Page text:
One of the things that made David great was that he sought to have more than a kingship. With great sensitivity he sought a real relationship with people.
The people of Judah came by their own choice and free will to anoint David as their king (II Samuel 2:4). Samuel had anointed David many years earlier, but David waited for the second anointing, the consent of the people. The respect that David showed by his patience in waiting for the consent of the people made a tremendous difference in the high degree of loyalty that they gave to him.
The pastors who do the most for God are pastors who are able to lead in such a way that a warm relationship exists between them and the people they lead.
Invariably when a person senses security, peace, acceptance, and love in a local assembly, he will find that the pastor values the consent or anointing of the people greatly. It is possible to have this consent without compromise.
In fact, the goodwill of the people enhances the possibility that the preacher can implant the true Word of God in every respect in their hearts.
Even Jesus Christ Himself waits for the invitation and consent of the people.
“Behold, I stand at the door, and knock: if any man hear my voice, and open the door, I will come in to him, and will sup with him, and he with me” (Revelation 3:20). Though God of heaven, our Lord respectfully asks permission to enter. The object of His effort is to pursue a relationship.
God is love (I John 4:8), and as such He reaches out continually to communicate, give, and relate. He seeks to create loving relationships. From this divine motivation and activity, the church evolves. Thus the church itself is a spiritual community of people in relationship with God and each other. Significantly, a loving relationship is always initiated and maintained by the choice of the people involved.
It follows that the most important necessity of pastoring is the willing consent of the congregation. No relationship can be a loving relationship unless the participants are free to choose.
The pastor, as the undershepherd, is to lead the church and not attempt to drive it. “Neither as being lords over God’s heritage, but being ensamples to the flock” (I Peter 5:3).
Admittedly, it is possible for a person to rule a group of people for some length of time by strength of human will and human spirit. The force that perpetuates such control, however, is usually fear. Psychologists tell that there is only a thin line between fear and hate. Sooner or later, the entire relationship degenerates into a situation that is absolutely non-Christian. It may still be called a church, but in spirit and in actuality it ceases to be what God intended. This catastrophic situation occurs simply because it was founded upon the wrong principle. A lack of mutual love and respect affects the relationships in the aseembly.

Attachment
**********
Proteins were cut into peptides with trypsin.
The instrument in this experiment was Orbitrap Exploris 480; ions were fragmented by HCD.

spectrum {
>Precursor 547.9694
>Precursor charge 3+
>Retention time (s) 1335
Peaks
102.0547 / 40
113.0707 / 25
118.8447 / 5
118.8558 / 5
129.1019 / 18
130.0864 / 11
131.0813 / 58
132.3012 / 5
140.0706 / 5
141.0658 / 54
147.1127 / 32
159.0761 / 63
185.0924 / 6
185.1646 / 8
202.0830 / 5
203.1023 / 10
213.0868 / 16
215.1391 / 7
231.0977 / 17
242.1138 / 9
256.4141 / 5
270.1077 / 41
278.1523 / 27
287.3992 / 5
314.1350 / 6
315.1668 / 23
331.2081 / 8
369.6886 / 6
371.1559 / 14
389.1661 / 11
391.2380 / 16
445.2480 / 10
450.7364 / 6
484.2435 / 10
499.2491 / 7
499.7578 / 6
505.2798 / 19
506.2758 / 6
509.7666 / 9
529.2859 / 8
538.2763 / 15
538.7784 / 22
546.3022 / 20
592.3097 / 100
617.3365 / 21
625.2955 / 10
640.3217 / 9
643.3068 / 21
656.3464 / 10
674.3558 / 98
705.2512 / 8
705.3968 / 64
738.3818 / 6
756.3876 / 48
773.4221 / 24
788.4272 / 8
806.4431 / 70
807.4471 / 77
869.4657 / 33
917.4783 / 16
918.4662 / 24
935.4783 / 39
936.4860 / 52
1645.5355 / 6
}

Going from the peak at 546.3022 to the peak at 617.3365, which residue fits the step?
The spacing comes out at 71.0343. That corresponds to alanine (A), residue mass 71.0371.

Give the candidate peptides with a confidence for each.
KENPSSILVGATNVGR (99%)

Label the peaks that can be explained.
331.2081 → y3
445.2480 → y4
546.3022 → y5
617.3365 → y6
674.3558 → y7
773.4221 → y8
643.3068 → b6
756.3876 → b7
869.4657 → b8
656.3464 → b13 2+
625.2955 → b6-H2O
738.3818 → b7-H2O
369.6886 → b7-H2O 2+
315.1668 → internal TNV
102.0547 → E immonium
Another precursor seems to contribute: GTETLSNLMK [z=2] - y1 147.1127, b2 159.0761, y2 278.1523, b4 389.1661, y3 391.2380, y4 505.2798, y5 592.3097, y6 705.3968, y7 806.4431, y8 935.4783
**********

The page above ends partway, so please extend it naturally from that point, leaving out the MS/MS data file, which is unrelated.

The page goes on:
In such circumstances a desire for power is usually the motivating factor that activates the pastor. He tries to force people to do something that they do not want to do. The tragic fact is, however, that no one can exercise force and love at the same time. Not even God Himself makes an appeal from the standpoint of power and love at the same time. The New Testament reveals to us a “powerless” God in flesh in the sense that Jesus Christ refused to force people to do anything that they did not choose to do.
Love is always vulnerable. It is impossible to love without pain. Love prompts the true undershepherd to be willing to wait for consent of the people. How wonderful it is when the pastor senses love and trust flowing to him from the congregation! How precious and assuring it is when he feels the second anointing, the anointing of the people!
The above material was published by FORWARD, January-March, 1993. This material may be copyrighted and should be used for study and research purposes only.